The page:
The Elks’

  • We must never take our venue for granted; the sweetheart arrangement we enjoy with the Elks’ Lodge #60 is the underpinning of the Jazz Society as we know it. Their home, thanks to their generosity, is our home. We comfortably occupy their lounge 15% of the evenings each year; we hang our paraphernalia on their walls and we store our precious possessions in their building. Thank you! Especially to Lisa and Karen.

So I look to the future with confidence. The four components mentioned above combine to provide us with a successful formula, but I’m aware that we really cannot rest on our laurels: we have challenges to face if we are to continue to buck the general trend away from jazz music. Georgia Straight Jazz Society has a reputation for audiences who primarily come to listen to the music, rather than treat it as an incidental backdrop to general conversation.

Our next immediate challenge will be an exciting Valentine’s Day fundraiser when we aspire to gather sufficient funds for a complete lighting system. You will learn more about that very soon.

Your Board has struggled with the debate about how much we should request for Thursday night jazz performances, and how and when we collect the money. Our current request for $6 per head (which now includes funds necessary to pay SOCAN dues, plus HST) is ignored by many people who continue to offer $5 or less, or even nothing. We will never deny anyone entry as a matter of policy, but (I have been told by people in our audience) our financial request is far too modest: it should be $10. We have shied away from appearing “greedy”, but after looking at the cost of other clubs and venues, I can tell you there is nowhere that offers our calibre of music for so little. The Board will continue to grapple with this topic, cognizant that the principal beneficiaries of any additional revenue will be the musicians and vocalists to whom we owe so much. You may not believe it, but there are nights when individual musicians receive less for an evening’s work than the SOCAN fee. Is that fair?
We have learned that Sunday Night Concerts can command increased ticket prices, in response to higher calibre musicians. Both of this year’s premium concerts were sold out, unlike some of the lesser known artists where attendance was poor, and the Society lost money. Again, the Board will continue to walk the fine line between profit and loss, aware that we are a non profit society yet not wishing to throw money away.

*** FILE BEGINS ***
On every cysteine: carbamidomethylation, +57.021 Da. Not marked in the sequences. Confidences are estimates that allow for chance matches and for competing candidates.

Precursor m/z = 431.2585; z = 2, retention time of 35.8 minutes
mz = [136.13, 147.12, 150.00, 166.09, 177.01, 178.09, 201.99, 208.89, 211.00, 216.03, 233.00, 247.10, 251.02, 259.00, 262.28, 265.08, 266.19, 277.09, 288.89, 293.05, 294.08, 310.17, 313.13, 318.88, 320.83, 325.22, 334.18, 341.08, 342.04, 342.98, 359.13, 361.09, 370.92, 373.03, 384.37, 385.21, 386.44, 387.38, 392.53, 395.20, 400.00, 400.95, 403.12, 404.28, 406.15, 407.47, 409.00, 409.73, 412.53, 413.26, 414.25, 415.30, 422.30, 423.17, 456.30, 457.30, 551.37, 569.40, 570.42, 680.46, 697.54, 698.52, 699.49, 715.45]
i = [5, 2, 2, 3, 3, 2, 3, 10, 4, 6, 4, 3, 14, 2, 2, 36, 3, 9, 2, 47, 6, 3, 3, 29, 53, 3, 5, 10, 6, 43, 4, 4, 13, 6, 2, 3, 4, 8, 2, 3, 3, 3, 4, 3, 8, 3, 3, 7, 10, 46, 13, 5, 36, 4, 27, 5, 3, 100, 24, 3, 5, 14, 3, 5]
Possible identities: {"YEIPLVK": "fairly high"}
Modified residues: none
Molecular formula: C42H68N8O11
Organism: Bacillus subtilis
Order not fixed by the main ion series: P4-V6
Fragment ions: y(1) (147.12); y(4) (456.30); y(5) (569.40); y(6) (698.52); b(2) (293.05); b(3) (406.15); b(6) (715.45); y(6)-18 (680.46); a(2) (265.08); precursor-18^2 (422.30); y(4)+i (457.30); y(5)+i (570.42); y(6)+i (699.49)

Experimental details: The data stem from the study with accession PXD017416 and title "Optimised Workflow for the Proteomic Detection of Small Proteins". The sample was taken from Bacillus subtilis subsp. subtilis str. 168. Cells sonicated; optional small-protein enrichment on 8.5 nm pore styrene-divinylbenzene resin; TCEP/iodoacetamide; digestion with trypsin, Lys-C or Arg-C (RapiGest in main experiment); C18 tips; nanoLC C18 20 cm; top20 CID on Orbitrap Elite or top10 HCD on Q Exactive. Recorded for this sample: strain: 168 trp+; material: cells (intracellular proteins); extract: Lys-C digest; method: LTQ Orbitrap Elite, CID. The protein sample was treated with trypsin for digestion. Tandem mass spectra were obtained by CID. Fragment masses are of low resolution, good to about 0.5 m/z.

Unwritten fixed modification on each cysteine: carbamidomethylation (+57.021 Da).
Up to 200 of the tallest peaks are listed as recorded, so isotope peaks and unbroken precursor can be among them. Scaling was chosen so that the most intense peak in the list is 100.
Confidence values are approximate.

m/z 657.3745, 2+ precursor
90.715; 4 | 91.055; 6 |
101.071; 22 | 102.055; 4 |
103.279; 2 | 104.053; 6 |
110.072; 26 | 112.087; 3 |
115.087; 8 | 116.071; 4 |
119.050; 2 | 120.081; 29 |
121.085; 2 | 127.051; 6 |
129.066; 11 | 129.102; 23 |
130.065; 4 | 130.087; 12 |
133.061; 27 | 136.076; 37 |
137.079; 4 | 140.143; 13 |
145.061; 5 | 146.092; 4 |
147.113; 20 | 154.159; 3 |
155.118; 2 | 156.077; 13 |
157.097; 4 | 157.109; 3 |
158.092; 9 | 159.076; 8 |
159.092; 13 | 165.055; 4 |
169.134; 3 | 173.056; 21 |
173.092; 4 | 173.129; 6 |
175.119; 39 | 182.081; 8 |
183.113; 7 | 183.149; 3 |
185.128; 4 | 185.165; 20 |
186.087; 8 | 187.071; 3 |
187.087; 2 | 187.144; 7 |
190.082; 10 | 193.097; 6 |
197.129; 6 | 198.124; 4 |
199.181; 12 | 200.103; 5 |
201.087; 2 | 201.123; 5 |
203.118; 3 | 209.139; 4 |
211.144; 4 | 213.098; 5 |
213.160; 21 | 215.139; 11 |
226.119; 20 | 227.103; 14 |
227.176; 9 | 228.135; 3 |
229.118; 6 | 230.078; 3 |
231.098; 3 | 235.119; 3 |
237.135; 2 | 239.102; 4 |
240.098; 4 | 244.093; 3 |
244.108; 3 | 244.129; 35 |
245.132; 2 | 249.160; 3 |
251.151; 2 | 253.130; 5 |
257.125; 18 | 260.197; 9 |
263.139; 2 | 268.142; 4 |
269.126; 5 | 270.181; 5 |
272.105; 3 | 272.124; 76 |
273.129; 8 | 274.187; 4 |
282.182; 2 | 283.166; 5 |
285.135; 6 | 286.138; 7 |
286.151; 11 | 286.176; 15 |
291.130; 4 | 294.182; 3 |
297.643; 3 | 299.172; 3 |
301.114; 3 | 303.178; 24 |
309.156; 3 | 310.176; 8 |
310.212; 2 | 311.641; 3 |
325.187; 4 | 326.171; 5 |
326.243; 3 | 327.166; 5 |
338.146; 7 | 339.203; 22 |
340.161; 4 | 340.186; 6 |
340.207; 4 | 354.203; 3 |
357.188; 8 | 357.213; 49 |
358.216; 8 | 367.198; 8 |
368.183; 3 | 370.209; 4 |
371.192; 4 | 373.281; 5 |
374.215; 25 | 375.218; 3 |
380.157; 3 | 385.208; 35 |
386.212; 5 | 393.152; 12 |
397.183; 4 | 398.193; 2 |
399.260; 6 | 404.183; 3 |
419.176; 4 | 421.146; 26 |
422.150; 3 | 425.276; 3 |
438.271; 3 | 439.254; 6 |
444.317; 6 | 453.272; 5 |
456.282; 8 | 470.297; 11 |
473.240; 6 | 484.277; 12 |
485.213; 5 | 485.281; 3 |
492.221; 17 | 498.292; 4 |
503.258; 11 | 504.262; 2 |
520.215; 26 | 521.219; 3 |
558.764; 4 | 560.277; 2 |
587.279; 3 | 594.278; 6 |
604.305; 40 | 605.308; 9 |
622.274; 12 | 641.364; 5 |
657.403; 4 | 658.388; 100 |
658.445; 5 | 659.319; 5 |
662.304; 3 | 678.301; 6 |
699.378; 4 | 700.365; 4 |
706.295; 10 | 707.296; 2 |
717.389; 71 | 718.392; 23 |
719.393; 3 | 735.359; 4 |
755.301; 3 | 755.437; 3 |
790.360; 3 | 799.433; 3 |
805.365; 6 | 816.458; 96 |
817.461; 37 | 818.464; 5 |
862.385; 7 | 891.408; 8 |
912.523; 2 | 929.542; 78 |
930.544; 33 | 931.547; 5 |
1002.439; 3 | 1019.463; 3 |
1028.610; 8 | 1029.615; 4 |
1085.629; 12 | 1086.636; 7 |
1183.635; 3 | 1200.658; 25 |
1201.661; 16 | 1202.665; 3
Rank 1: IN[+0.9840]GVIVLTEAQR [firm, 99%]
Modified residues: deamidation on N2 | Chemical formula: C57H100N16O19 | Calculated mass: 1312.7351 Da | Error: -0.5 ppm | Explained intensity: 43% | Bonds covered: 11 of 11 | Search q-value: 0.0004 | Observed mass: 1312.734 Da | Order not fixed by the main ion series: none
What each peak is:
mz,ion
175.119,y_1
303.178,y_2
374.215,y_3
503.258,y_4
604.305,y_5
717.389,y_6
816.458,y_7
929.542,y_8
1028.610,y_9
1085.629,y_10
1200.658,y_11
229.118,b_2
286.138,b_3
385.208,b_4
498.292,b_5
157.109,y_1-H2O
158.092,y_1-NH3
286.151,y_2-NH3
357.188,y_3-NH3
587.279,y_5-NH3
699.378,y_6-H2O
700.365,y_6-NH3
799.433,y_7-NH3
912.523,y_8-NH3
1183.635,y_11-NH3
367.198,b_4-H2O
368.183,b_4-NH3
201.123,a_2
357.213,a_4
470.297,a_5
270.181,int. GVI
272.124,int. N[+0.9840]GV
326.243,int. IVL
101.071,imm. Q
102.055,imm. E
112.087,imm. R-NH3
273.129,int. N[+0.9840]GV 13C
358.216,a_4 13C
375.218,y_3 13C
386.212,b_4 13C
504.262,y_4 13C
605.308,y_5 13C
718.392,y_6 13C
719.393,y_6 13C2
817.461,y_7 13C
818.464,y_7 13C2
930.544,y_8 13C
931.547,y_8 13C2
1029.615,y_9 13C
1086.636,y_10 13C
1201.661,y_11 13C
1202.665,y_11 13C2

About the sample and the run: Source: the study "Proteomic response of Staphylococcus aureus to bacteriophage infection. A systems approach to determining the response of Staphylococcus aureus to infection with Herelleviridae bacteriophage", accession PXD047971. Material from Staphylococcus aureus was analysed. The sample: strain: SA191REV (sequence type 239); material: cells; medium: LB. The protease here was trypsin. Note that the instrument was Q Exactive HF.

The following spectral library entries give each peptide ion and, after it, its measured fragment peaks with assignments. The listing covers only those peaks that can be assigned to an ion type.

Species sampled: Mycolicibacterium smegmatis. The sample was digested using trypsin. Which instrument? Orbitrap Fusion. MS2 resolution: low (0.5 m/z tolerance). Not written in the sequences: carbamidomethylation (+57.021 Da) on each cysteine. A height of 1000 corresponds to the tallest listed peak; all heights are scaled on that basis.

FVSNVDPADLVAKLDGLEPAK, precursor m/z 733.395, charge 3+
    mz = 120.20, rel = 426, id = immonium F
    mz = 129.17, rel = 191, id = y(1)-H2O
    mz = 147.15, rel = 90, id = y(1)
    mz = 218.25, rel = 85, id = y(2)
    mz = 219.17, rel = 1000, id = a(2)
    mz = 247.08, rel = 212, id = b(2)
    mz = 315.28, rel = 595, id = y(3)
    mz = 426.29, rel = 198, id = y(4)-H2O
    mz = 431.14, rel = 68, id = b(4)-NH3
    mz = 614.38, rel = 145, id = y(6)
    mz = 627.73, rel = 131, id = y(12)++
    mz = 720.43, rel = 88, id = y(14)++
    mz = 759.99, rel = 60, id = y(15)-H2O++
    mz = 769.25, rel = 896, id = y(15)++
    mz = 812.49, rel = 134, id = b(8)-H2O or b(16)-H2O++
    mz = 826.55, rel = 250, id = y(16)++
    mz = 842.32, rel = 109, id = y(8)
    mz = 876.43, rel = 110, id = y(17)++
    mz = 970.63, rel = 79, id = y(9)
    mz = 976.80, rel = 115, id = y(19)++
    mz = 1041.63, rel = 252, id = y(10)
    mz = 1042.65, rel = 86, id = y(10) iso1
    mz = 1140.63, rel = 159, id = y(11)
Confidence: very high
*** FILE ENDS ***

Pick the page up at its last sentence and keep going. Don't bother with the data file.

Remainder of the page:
Young musicians have not featured as strongly as we would have liked during the past year. This is not through lack of invitation or opportunity: we will continue to encourage students and schools to make their Thursday night appearances on our stage. Along the same lines, your Board expanded the eligibility requirements for the Liam Grimm Bursary to include students already attending jazz music programs at post secondary institutions, due to the absence of suitable candidates from high schools in our region: we even received a “wild card” application from a student not even planning to study music.

From this, you can appreciate the diversity of concerns, topics and activities that must be addressed to keep the Society alive and well. You can expect same attention to continue as we head into another year.

In conclusion, I thank those dedicated folk who attend our performances, members and non members alike; we work hard to maintain a high calibre of live music, but without their choice to come and listen to what we have on offer, we would not have the Society we have today.

And most of all, I thank you – the people attending our AGM – for your continuing support and interest in the life of our organization.

Malcolm Holt
President
President, Georgia Straight Jazz Society, January 17th 2013